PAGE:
Abubakar Muhammad Shekau, who Nigeria's military said may have been killed, has led Boko Haram through three years of a brutal insurgency, reportedly masterminding gruesome attacks that left hundreds dead.

The military said there was evidence Shekau might have been mortally wounded in a gunbattle between July 25 and August 3 in the northeast, but the security forces were still seeking confirmation.

Little is known about the shadowy insurgent commander, even if he has appeared in a series of video messages, claiming credit for attacks on both Muslims and Christians, while voicing support for the massacre of students.

Designated a global terrorist by the United States, which put a $7 million (5.3 million euro) bounty on his head, Shekau has repeatedly denounced the West, insisting his deadly insurgency is aimed at creating an Islamic state in northern Nigeria.

In a video message obtained by AFP on August 12 and which the military says was a fake, Shekau appeared to address claims that he had been killed.

"You have not killed Shekau," the person says in the video, seated with a Kalashnikov resting on his right shoulder, a pose Shekau often adopted in such videos.

"We are in good health," he added.

Shekau's publicly released statements have included accusations of Muslims being persecuted in Nigeria, claims of Boko Haram's victories over the military and grotesque boastings.

"I enjoy killing anyone that God commands me to kill the way I enjoy killing chickens and rams," he said in a message released last year.

The US Justice Department lists 1965, 1969 and 1975 as possible years of the birth of the wanted Islamist commander.

It is believed he was born in Yobe state in northeastern Nigeria, which borders Borno state, where Boko Haram was founded more than 10 years ago by Mohammed Yusuf, who died in Nigerian custody in 2009.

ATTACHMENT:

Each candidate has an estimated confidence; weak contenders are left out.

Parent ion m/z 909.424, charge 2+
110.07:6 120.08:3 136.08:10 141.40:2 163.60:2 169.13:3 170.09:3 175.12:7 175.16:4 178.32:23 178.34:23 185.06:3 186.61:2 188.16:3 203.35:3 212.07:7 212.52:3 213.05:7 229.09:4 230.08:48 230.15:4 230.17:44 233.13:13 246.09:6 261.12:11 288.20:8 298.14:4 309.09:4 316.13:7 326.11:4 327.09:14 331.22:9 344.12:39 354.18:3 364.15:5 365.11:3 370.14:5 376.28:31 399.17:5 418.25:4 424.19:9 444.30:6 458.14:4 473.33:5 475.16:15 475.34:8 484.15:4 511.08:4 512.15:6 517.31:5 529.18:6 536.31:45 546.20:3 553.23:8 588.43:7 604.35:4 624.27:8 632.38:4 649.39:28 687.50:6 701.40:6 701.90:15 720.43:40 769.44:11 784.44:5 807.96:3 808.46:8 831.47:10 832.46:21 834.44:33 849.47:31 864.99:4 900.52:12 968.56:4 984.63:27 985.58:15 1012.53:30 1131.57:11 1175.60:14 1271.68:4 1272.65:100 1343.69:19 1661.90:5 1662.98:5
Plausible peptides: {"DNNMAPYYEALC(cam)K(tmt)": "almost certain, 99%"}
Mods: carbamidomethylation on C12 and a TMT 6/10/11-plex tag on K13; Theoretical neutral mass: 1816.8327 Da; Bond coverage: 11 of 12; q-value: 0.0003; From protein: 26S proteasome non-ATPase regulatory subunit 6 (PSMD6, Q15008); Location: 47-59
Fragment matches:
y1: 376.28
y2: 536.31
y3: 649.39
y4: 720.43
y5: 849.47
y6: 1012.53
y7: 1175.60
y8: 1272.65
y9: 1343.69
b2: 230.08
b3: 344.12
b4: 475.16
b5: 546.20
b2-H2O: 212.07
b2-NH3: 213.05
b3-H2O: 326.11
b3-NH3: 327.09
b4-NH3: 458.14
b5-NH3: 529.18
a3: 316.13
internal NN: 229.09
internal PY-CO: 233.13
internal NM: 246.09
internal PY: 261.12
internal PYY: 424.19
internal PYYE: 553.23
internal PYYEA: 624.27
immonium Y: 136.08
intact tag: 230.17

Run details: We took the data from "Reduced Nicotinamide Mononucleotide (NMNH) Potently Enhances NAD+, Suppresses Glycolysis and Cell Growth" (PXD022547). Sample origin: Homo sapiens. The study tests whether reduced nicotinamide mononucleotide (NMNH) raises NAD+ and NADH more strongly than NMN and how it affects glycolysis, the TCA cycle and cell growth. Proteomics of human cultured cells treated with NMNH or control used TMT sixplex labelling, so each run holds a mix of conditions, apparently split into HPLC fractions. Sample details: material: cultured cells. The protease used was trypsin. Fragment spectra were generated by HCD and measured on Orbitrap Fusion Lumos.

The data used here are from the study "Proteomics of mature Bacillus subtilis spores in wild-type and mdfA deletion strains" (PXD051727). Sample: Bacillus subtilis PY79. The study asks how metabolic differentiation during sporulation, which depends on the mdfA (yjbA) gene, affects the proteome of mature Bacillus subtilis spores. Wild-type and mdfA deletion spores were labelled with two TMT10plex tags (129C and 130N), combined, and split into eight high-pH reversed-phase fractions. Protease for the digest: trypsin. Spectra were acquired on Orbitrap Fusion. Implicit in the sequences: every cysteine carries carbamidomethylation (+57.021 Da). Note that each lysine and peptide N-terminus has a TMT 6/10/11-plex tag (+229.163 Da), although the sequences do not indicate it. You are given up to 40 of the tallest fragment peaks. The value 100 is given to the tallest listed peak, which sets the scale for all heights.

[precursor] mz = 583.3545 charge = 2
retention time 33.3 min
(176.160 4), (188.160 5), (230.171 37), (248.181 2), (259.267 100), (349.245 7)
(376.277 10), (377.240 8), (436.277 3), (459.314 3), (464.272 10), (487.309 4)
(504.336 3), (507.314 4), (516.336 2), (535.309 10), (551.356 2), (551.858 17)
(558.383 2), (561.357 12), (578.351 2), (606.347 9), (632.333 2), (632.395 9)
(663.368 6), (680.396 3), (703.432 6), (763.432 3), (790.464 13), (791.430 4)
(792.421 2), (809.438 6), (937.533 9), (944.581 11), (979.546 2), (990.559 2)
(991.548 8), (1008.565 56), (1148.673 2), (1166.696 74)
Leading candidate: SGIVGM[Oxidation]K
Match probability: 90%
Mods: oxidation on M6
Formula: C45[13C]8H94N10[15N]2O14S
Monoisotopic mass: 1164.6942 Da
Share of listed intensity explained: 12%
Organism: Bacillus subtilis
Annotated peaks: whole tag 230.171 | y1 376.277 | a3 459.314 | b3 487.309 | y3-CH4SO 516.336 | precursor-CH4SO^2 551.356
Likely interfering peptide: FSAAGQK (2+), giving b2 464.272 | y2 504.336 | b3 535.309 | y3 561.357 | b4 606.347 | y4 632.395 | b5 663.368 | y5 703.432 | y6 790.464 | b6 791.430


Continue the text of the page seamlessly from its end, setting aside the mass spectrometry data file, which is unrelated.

Shekau claimed command of Boko Haram in 2010. Since then the group's capacity to attack a range of targets appeared to expand.

The Islamists have struck a United Nations building in Nigeria's capital, churches, mosques, politicians, police and the military. They have been blamed for attacks on schools and universities that killed dozens of children.

Boko Haram is believed to be made up of different factions and the extent to which Shekau coordinates and commands attacks has always been unclear.

But most analysts think he deliberately sought to turn the group in a more violent direction following Yusuf's death.

Shekau studied theology under local clerics in the Mafoni area of Maiduguri, Borno state's capital, and enrolled in a government-run school for Islamic studies.

He was said to have met Yusuf through a man named Mamman Nur, thought to be the group's third-in-command at the time of Boko Haram's 2009 uprising in Maiduguri.

The security operation that crushed the revolt left some 800 people dead.

Police claimed Shekau had been killed in the 2009 assault, but he appeared less than a year later in video clips circulated in Nigeria. Some say he was shot in the leg and went into hiding in Chad and Sudan.

In videos, Shekau appears far less charismatic than Yusuf, who rallied youths to his cause by excoriating corruption and lashing out at authorities in rousing speeches.

His messages have often included vivid descriptions of violence including a recent threat to "split open (the) heads" of those who seek to challenge him.

At several points over the last year, Nigeria's government has suggested it was trying to negotiate peace with Boko Haram.

Shekau has consistently sworn off negotiations. "We have never made a truce with anybody," he said in May.

Reports that Shekau was shot in Sambisa forest in the northeast were released by the area military spokesman, but the defence ministry told AFP they were still seeking definitive confirmation of his death.